It gets back to what I was saying before, in terms of what is the investor's parameters, what are they looking to achieve in the bond part of their portfolio and trying to look at it in a holistic approach as well, because Todd's favor, you have things other than bonds in your portfolio like stocks, maybe you have commodities, maybe you have alternative investments as well. So you have to be mindful of that. You may not want too much of a concentration in one area or the other, but I think when you're looking at let's call 'em non dollar bonds at this stage of the game, most of the developed world we're seeing or have seen a reversal, right? I mean, you don't hear negative rates as we have been a couple of years ago, right? I mean, negative rates now, even in the developed world, those G seven kind of countries has really been eliminated, been removed. I mean, we even have something like, we've talked about the fed. So the fed version in Europe, the European central bank, finally talking about raising their interest rates. I can't remember the last time we had that kind of a discussion. So even with that though, yield levels here in the us still tend to be on the higher end versus a lot of our counterparts say in France, in the UK, certainly in Germany, you know, areas such as Italy, the rates will be higher there than they are in the us . But there's a reason. I mean, there's a reason why interest rates are higher. Getting back to what I was saying before on that front, when I look at offshore non dollar bond investing. So there are normally two risks that you focus on in the bond market. You look at interest rate risk, which we've done a lot of talking about or credit risk. You know, we mentioned investment grade or high yield type of credit, right? In other words, downgrades defaults, that would be something in the credit risk bucket when you're adding, unless it's gonna be dollar based . If you're adding what we call local currency, offshore non dollar bonds to your portfolio, then you've added currency risk as well. So that's a question I think that that needs to be answered by the individual investor themselves. Are they willing to assume that other leg of the three-legged stool when they wanna go offshore some do some don't at this stage of the game, some would perhaps make an argument that I've been hearing lately that perhaps emerging market debt is offering opportunities at this stage of the game. I don't necessarily argue with that, but once again, the question is, do you want to add that to the risks because you're talking about currency and then you're also talking about credit risk because they're emerging markets, right? It's not Germany, it's not the UK, it's not France. It's not even Italy. It's in the emerging market space. And we just saw with what happened, unfortunately with Ukraine and the Russia war Russia was in a variety of different emerging market debt, packages, funds, ETFs, or something along those lines. So these are all, I think, important considerations when you're looking at the non dollar bond market.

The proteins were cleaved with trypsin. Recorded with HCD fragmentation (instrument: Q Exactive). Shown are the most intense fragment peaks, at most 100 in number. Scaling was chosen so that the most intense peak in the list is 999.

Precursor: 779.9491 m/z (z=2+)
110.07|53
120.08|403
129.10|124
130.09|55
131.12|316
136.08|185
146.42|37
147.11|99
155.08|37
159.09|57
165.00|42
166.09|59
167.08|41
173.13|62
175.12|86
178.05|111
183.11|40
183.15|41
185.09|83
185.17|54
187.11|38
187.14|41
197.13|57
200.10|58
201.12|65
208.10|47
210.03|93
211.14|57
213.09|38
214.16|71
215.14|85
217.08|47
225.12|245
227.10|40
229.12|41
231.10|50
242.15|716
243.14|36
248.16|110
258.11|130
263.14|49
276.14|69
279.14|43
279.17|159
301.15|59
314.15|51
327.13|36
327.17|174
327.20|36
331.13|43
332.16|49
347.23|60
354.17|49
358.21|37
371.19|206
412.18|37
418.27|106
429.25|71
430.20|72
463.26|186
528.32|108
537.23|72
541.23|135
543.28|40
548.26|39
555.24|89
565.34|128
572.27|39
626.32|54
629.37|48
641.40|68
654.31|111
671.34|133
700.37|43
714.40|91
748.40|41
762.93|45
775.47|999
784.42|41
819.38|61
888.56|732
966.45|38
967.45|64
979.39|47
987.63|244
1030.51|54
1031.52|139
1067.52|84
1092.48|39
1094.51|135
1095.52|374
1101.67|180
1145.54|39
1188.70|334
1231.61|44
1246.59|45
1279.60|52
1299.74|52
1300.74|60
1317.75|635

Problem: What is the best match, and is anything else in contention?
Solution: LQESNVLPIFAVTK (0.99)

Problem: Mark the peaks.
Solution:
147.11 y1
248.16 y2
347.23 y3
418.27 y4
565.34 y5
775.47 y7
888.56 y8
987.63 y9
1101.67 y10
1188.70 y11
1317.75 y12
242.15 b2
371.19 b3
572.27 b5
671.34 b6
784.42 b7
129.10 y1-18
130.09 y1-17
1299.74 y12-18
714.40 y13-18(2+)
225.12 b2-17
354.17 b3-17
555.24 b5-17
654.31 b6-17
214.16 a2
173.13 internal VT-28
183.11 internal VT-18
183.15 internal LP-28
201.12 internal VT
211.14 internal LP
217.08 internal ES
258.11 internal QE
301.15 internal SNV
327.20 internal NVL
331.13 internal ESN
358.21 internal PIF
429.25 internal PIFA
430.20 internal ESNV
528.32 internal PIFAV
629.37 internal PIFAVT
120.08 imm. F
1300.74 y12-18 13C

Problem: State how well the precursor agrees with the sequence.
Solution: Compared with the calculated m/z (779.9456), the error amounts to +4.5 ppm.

Speaker 3: